"You get a very short period of time at the Combine to get a glimpse of (their personalities), but that's why you do a lot of due diligence behind the scenes," Cheveldayoff said.

"We're fortunate that we have a Finnish pro scout in Jari Gronstrand, so he knows those players very, very well. He knows their families; he knows (about) their upbringing. With Auston it's been a bit easier with him playing with the (U.S.) National Development Program two years ago. But these players have been on the radar for a while."

Puljujarvi was unable to participate in any part of the physical testing due to a knee injury, but was available for interviews, with both the clubs and media.

"It's all about trying to make the players at ease," Cheveldayoff said. "Jesse was a little bit different because he doesn't speak the language as well, but he's learning. He came into our interview and didn't want an interpreter. We had somebody there just in case, but he's working real hard at mastering the language."

While Puljujarvi hasn't received as much fanfare due to Laine's incredible showing at the Worlds, the fellow Finn had himself a year.

The 6-foot-4, 204-pound playmaker led all skaters at the 2016 World Junior Championship in points with 17 (5G, 12A) in only seven games en route to gold, winning MVP, Best Forward and First Team All-Star honours in the process. In the spring, he won gold again - this time leading the Finns to glory at the Under-18 World Championship, scoring 5-2-7, including a hat trick in the
gold-medal game, to cap a magical draft year.

With his club team - Karpat of the Finnish Elite League - he recorded 13 goals and 28 points in 50 regular-season games before adding another four goals and nine points in 10 playoff contests.

"You see him playing against his contemporaries and you see the type of player he is, and you understand why he's rated as high as he is," Cheveldayoff said. "Then you see Matthews and Laine playing at the World Championship level. Try and figure out who the 18-year-old out on the ice is.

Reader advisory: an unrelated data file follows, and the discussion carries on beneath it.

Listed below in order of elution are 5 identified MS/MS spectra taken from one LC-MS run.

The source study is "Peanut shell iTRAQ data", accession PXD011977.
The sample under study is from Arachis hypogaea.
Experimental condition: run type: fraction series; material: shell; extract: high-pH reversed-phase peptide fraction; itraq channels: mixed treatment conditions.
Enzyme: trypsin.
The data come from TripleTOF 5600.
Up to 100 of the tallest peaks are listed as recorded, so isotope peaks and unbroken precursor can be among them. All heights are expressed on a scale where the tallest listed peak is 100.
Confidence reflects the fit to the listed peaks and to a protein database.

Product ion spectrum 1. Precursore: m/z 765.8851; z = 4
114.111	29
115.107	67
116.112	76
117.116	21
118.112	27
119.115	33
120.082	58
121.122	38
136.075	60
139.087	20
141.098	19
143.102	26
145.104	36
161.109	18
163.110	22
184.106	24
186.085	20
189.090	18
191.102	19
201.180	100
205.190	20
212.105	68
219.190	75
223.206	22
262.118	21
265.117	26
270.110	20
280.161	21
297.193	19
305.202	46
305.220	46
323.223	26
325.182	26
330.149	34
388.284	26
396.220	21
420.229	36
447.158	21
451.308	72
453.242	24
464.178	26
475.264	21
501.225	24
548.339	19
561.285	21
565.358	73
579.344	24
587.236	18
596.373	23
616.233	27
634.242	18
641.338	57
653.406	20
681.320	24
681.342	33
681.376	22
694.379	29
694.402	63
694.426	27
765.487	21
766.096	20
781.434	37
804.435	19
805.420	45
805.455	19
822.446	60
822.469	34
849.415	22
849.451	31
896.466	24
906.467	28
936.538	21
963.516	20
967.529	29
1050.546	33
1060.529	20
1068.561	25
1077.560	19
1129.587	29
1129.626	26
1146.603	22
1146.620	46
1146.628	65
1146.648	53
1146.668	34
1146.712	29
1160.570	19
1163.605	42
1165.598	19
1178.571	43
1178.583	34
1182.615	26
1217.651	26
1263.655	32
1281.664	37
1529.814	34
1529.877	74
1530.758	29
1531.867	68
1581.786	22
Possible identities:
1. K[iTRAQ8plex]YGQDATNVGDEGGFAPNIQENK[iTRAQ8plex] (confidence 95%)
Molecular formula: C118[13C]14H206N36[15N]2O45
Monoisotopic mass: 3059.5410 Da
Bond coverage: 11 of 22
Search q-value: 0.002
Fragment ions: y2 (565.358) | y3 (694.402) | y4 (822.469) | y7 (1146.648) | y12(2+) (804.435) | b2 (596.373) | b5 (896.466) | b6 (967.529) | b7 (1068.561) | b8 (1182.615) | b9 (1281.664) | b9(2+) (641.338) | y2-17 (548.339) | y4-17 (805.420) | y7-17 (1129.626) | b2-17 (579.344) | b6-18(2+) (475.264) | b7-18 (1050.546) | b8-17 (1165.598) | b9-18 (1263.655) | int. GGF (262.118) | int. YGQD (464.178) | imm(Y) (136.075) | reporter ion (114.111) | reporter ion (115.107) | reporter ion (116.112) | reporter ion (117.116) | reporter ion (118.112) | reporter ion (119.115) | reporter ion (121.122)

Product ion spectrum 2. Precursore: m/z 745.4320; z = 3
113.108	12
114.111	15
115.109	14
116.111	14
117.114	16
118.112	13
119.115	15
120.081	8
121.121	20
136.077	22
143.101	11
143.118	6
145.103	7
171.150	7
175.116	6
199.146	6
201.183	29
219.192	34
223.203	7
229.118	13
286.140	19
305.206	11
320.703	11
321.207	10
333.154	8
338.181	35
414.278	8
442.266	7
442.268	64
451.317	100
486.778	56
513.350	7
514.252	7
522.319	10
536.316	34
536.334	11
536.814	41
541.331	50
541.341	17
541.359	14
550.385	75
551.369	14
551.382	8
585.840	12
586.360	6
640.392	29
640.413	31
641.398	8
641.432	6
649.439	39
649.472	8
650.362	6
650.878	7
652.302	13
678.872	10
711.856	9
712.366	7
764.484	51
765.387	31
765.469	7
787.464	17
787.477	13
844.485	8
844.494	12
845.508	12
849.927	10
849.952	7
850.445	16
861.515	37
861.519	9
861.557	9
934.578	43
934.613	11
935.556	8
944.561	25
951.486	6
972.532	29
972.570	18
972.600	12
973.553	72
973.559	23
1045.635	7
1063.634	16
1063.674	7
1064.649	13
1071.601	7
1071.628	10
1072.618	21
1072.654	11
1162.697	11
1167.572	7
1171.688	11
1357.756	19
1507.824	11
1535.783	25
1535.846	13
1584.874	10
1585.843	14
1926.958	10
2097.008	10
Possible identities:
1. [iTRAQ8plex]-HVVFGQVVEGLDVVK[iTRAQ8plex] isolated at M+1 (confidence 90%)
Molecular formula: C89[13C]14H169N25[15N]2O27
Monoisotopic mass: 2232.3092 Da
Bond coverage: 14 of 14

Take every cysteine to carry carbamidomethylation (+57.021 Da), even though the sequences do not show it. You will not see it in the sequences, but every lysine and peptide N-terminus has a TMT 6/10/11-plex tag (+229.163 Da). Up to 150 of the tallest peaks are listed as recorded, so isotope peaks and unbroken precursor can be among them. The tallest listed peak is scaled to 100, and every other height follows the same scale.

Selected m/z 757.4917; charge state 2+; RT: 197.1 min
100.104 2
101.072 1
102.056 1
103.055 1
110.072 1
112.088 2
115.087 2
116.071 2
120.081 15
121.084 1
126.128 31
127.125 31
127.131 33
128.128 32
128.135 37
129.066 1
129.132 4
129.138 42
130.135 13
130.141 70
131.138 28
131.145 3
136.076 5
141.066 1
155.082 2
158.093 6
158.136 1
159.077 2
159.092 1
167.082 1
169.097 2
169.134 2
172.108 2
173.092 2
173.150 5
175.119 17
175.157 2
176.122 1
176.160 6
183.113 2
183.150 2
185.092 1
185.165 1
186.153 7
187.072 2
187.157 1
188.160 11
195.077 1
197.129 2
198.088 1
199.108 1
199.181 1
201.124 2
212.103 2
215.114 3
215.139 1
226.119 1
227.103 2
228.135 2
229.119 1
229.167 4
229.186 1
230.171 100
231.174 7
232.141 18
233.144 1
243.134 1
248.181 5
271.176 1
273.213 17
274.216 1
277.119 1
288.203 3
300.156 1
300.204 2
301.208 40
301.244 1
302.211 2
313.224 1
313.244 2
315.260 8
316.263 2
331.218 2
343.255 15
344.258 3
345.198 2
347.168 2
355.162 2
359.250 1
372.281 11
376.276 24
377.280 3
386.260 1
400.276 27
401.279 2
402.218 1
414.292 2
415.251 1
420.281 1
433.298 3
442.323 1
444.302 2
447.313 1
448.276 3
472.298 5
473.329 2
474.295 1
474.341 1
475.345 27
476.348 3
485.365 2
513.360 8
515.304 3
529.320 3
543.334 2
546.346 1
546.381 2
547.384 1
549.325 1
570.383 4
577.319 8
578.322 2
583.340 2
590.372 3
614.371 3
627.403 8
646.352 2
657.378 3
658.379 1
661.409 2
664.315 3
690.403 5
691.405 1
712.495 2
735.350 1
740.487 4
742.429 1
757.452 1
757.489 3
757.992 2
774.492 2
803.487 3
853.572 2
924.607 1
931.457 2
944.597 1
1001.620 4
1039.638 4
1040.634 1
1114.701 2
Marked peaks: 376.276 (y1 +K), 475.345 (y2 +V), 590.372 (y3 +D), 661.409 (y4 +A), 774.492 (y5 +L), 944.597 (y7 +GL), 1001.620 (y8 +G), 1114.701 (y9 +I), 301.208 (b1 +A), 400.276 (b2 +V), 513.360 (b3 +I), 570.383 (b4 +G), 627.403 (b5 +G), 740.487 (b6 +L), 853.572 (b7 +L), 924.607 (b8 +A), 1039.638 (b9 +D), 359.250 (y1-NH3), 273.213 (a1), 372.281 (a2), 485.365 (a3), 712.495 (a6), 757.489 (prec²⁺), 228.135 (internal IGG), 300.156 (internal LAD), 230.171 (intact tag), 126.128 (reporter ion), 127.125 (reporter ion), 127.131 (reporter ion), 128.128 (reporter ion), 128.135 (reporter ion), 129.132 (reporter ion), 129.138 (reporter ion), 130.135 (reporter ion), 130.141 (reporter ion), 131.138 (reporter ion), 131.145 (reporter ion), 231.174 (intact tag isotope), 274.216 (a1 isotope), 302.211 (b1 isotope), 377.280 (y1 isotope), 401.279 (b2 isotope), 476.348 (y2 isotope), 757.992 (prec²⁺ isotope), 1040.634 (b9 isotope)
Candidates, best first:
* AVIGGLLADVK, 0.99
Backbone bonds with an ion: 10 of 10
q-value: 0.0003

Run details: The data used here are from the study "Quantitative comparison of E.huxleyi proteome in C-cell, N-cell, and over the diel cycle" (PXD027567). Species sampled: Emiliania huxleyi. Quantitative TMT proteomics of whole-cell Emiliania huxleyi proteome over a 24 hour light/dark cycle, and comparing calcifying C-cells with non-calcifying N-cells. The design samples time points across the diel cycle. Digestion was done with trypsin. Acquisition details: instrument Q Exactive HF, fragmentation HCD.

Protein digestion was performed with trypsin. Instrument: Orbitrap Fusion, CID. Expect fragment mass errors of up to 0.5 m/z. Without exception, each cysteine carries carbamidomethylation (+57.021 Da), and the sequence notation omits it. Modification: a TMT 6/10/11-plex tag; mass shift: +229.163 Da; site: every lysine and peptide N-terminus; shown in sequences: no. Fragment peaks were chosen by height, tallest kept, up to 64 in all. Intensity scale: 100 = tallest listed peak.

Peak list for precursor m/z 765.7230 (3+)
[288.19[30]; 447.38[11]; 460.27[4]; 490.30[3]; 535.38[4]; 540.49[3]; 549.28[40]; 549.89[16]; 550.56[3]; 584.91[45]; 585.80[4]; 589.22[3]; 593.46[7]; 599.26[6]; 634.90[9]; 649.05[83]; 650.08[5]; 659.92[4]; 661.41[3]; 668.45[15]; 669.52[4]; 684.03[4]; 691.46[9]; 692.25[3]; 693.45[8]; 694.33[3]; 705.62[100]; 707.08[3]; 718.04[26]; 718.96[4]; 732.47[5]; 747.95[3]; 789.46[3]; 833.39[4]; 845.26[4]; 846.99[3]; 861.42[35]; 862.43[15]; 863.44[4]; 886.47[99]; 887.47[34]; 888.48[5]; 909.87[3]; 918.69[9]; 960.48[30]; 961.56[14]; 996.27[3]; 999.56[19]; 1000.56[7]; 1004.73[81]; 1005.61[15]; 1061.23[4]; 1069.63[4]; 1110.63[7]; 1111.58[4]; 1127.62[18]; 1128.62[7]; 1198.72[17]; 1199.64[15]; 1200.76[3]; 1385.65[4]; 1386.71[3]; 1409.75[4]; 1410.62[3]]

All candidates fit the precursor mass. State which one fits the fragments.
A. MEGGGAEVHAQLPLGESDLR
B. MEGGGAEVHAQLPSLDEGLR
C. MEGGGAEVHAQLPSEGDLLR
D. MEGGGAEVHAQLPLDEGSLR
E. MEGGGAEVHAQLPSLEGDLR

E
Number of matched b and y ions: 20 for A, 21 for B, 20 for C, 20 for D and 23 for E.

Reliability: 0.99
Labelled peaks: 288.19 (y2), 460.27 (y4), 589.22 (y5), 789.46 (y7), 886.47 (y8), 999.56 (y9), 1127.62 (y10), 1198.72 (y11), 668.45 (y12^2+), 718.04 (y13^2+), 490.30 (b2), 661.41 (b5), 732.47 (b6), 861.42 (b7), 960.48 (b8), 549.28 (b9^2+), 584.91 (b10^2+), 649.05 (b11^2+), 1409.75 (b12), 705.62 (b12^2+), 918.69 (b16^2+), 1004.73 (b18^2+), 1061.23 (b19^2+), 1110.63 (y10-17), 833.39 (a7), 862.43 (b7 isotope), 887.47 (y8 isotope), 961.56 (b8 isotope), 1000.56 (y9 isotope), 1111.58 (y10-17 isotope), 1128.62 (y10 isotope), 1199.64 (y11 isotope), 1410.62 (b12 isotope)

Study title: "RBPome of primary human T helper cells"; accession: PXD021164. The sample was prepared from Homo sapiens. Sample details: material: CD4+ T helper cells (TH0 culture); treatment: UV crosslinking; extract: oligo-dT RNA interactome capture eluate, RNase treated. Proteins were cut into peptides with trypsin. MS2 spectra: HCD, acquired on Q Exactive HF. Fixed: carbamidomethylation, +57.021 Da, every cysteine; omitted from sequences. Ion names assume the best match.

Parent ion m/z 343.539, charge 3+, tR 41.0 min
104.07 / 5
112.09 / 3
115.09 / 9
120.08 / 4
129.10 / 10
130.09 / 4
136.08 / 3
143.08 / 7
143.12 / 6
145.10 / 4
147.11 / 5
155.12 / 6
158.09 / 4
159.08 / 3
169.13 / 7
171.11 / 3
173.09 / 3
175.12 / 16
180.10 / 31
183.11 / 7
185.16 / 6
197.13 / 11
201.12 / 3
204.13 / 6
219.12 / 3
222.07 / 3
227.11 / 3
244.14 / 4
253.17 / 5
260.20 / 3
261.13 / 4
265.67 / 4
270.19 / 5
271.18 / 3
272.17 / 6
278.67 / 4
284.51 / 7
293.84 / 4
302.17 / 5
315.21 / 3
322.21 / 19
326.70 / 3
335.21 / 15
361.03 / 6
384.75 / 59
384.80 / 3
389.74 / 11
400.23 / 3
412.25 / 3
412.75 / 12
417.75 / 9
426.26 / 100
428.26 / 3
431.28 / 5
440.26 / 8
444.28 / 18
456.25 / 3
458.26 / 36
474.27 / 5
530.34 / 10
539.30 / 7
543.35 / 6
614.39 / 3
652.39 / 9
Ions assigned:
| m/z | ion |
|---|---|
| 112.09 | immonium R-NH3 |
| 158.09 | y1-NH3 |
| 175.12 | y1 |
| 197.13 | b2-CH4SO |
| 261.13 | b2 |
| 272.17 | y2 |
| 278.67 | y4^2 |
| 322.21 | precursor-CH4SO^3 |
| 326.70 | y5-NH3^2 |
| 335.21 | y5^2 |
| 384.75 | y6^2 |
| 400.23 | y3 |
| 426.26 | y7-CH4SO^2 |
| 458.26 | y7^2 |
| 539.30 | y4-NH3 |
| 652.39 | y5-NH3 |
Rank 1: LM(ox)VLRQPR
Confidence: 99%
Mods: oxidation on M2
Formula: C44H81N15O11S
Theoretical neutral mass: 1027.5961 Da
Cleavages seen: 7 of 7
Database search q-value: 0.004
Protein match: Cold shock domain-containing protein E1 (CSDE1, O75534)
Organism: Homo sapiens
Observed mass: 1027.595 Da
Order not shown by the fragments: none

"It's been an exciting process. We'll see how it goes."

The Jets, who were biggest movers on lottery night moving up to the No. 2 slot after winning the second of three draws, hold the 22nd overall selection as well. That pick was acquired as part of the Andrew Ladd trade back in February.


Cheveldayoff said that the Jets will look long and hard at signing a left-shot defenceman when the NHL's free agency period opens up on Jul. 1.

"We do think that the pick at No. 2 should step in, so you have to be cognizant of that and find out where he might or might not fit. … We'd look at a forward, but defence is a tough thing to find at any point in time, so a good left-handed defenceman is something we'd look at as well."

There is currently no update on contract negotiations with either Mark Scheifele or Jacob Trouba, or the team's four other restricted free agents, but now that the season has officially come to an end, Cheveldayoff expects business to pick up.

"This is really the time where things start ramping up. There are lots of backroom conversations, but once the Stanley Cup ends and the next thing on the docket is the draft and free agency, things get very serious, very quickly."

Cheveldayoff also poked fun at some of the crazy trade rumours that pop up at this time of year, of which there are many lighting up the Twitterverse.

"If you commented on every rumour that was made up in the Twitter world, you really wouldn't have time to do your actual job."

Don't believe everything you read on the Internet.

- Ryan Dittrick,